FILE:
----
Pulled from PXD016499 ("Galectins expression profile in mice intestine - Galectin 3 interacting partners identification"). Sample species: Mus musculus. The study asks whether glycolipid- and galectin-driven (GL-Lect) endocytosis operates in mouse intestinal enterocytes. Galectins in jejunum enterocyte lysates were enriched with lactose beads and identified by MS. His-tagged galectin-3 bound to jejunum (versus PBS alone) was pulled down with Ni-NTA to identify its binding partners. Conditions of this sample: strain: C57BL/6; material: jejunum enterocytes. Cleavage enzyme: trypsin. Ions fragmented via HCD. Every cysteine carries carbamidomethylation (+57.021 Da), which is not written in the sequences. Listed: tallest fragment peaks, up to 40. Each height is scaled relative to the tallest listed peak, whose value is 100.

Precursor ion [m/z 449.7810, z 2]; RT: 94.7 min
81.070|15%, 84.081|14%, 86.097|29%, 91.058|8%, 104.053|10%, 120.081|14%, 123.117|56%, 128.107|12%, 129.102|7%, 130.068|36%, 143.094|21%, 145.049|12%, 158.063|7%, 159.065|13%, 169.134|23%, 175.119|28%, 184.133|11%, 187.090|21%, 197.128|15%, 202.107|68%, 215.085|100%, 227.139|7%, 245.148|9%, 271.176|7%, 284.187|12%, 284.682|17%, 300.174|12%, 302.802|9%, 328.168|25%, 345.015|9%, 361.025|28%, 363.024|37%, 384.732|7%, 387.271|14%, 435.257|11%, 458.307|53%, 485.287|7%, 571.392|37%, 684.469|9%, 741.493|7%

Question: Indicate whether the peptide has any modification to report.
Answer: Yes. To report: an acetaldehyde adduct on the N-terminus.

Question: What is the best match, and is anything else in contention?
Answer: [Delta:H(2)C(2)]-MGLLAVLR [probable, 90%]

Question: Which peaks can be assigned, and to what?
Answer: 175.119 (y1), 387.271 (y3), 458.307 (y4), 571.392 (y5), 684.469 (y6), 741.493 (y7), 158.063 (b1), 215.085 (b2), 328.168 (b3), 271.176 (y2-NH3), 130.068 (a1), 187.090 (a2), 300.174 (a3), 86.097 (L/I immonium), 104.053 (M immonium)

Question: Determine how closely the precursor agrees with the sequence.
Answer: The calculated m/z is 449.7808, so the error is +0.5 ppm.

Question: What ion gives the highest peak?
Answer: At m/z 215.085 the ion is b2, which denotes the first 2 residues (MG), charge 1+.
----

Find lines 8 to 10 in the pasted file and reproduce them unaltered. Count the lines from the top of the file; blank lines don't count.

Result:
Question: Which peaks can be assigned, and to what?
Answer: 175.119 (y1), 387.271 (y3), 458.307 (y4), 571.392 (y5), 684.469 (y6), 741.493 (y7), 158.063 (b1), 215.085 (b2), 328.168 (b3), 271.176 (y2-NH3), 130.068 (a1), 187.090 (a2), 300.174 (a3), 86.097 (L/I immonium), 104.053 (M immonium)

Question: Determine how closely the precursor agrees with the sequence.